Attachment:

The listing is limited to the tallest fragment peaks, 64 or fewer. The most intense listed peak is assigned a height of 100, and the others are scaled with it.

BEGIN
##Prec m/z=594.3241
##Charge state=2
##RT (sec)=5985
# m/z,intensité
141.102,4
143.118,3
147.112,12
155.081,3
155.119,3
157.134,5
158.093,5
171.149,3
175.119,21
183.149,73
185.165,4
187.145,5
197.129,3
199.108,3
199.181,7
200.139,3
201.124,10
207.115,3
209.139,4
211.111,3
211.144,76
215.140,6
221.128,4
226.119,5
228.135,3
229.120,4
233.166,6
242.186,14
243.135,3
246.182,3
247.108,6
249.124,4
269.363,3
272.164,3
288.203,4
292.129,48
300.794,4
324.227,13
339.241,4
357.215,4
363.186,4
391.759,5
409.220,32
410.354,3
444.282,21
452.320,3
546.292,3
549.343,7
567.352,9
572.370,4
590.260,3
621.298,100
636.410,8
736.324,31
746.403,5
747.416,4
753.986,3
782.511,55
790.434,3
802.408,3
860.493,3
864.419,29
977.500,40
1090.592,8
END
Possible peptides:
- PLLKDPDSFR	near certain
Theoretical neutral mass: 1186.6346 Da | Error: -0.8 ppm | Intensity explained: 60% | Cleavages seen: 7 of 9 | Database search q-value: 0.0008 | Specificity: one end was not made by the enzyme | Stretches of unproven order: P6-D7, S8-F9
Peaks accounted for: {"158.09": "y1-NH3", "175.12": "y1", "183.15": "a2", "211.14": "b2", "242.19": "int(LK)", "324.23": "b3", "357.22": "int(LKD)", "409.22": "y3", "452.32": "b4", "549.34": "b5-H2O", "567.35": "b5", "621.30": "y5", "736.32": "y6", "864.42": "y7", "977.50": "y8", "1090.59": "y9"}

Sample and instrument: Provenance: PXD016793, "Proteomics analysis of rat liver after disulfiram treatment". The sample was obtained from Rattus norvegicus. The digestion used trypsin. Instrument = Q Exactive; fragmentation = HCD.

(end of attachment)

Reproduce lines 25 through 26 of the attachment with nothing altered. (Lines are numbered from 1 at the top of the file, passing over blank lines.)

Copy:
209.139,4
211.111,3